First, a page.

New paper in Global Environmental Change by Jason Hickel, KLI fellow Christian Dorninger, Hanspeter Wieland, and Intan Suwandi found that rich countries rely on a large and continuous net appropriation of materials, labour, energy, and land resources from the global South. To uncover the extent and nature of this trade flow, they established the embodied trade flows of resources needed for economic production between the Global South and the Global North. In Northern prices, the drain from the South is worth over $10 trillion per year.
Even though there is no such thing as a “fair” price for resources, the authors could calculate the average monetary compensation (“price”) achieved by exports of the North to the South per resource unit and compare this to the earnings achieved by the South for the same unit. Looking at prices this way, we can reason that if the North paid a similar price for imports from the South than they receive for their own exports, they would have to pay some $10.8 trillion USD in addition to what was actually compensated for in the year 2015. For the period between 1990-2015, that would be $242 trillion USD. These values represent around a quarter of the North’s GDP both in 2015 and for the 25 year time period.
What this means is that there is a significant “windfall” for the North which allows them to appropriate, consume, and grow more than would be possible otherwise.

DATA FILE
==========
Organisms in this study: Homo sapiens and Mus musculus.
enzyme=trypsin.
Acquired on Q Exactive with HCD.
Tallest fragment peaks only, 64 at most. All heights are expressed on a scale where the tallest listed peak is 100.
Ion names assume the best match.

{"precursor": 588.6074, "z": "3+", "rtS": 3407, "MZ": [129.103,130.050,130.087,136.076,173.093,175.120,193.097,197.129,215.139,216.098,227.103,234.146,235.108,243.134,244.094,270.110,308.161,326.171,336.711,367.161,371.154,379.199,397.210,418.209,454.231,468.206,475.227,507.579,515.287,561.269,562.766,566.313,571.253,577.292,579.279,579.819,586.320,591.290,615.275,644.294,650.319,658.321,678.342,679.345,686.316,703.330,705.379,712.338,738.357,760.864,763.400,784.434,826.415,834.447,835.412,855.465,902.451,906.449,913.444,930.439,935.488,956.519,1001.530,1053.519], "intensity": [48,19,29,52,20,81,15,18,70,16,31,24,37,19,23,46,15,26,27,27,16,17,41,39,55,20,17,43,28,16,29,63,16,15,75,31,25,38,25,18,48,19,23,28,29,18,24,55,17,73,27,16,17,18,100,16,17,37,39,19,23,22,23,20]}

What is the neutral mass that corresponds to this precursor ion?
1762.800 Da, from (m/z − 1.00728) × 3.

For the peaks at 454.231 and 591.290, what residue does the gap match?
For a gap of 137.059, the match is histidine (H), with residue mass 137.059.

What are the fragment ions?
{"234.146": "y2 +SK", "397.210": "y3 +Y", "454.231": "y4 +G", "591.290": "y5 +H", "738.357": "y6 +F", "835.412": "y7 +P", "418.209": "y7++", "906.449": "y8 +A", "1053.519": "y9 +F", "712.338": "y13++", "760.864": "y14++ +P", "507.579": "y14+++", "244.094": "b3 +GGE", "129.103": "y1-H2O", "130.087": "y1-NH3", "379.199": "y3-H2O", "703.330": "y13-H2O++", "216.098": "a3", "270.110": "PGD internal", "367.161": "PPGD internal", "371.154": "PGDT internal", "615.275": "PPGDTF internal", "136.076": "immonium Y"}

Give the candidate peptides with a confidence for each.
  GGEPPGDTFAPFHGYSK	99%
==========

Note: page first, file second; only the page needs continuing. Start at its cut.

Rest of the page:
For comparison, they express this drain also in terms of “global average prices” (i.e., what the North and the South combined earn for their resource units exported). Here they found that the monetary losses experienced by the South are somewhat lower ($4.23 trillion USD in 2015 and $84.55 trillion USD for 1990-2015) but the losses are still 30 times higher than the official development aid received by the North (the ratio is 80 when applying Northern export prices). This indicates that the North could do much more if they were really willing to create an “even playing field”.
These are important findings that challenge common narratives around international development and who is contributing to whose development.
Read the full paper here:
Hickel J, Dorninger C, Wieland H, Suwandi I (2022) Imperialist appropriation in the world economy: Drain from the global South through unequal exchange, 1990–2015. Global Environmental Change 73:102467. https://doi.org/10.1016/j.gloenvcha.2022.102467